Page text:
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Tell us a little bit about yourself and your improvement journey.

I am a physiotherapist who has worked in the NHS since 2000, I trained in Bradford and settled in Leeds after qualifying. During my time working as a specialist neurological physiotherapist I developed an interest in improvement. I took any opportunity available to learn about different improvement methodologies but I struggled to find time to put it into practice.

In 2018 I was fortunate enough to secure a Clinical Leadership Fellow (CLF) post through Health Education England. It was during that year I really grasped what quality improvement is all about, partly through undertaking a Post Graduate Diploma in improvement and leadership but also through involvement in various improvement projects. One of the most valuable lessons I learnt during this time was the importance of patient and public involvement in QI. I try to ensure this underpins any improvement work I am involved in.

There are always opportunities for reflection and learning with any improvement work and my experience to date is that often it is the ones that do not succeed that provide the most insight

Following my CLF year, I moved into a role focussing on patient safety. Through this, I continued to be involved in Trust-wide improvement projects and participating in quality improvement collaboratives. Using this methodology I have been involved in a QI collaborative aiming to discharge patients earlier in the day and another to reduce the incidence of pressure ulcers.

I am currently involved in a project to reduce delays for patients throughout their pathway, from admission to discharge, using improvement methodology to achieve this. We are using patient stories to drive this improvement and have really seen the value in engaging patient representatives in this process. There are always opportunities for reflection and learning with any improvement work and my experience to date is that often it is the ones that do not succeed that provide the most insight. I am currently working in a quality role with a mixture of health care staff across a range of services including Clinical Psychology, Chaplaincy, Rehabilitation and five different Allied Health Professional Services. A key part of this role is using data to guide improvement and I am actively supporting teams to analyse data and develop their improvement projects.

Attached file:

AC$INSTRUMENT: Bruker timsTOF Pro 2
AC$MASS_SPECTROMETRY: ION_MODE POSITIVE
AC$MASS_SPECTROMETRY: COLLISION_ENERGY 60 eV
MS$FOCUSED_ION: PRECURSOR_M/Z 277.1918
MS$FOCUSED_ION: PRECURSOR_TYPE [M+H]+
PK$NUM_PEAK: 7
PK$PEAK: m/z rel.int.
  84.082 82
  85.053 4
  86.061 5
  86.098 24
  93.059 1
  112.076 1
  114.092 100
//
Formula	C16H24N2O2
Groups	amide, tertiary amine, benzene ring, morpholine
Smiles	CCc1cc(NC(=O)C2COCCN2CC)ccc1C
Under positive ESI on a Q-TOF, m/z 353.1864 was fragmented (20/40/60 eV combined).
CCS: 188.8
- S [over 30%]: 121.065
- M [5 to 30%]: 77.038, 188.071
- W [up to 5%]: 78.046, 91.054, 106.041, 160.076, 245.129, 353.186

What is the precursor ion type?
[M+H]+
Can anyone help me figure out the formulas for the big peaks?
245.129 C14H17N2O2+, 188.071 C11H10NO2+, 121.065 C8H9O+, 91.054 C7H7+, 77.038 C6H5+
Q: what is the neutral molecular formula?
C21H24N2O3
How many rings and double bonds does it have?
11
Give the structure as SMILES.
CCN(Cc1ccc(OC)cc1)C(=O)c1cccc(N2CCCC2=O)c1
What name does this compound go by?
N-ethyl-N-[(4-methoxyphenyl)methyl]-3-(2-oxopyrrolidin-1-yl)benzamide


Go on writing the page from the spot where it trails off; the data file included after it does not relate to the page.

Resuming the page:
What first attracted you to Q?

What attracted me to the Q community was the opportunity to network and learn and share ideas. As with much of health care, the value of collaboration in improvement is hugely beneficial and Q facilitates this.

Being part of Q provides an opportunity for me to develop and share my knowledge and skills which in turn will empower the teams I work with to be involved in, and lead improvement

There are many aspects of the process in QI that are similar to physiotherapy, such as the importance of setting an aim or goal, the logical steps needed to get there, and the requirement to measure progress along the way. I am passionate that every member of staff across health care has a role to play in improvement. Being part of Q provides an opportunity for me to develop and share my knowledge and skills which in turn will empower the teams I work with to be involved in, and lead improvement. Embedding QI across services ensures continuous improvement of the care we provide our patients.

What are you hoping to get out of Q?

I am hoping that being part of Q will provide an opportunity to meet other professionals who are passionate about improving patient care and services in health and social care. I would like to work with others in a collaborative way to share ideas and learn from different experiences. Promoting QI and sharing knowledge and skills with colleagues is a key part of my current role and I believe being an active part of Q will enable me to achieve this more successfully.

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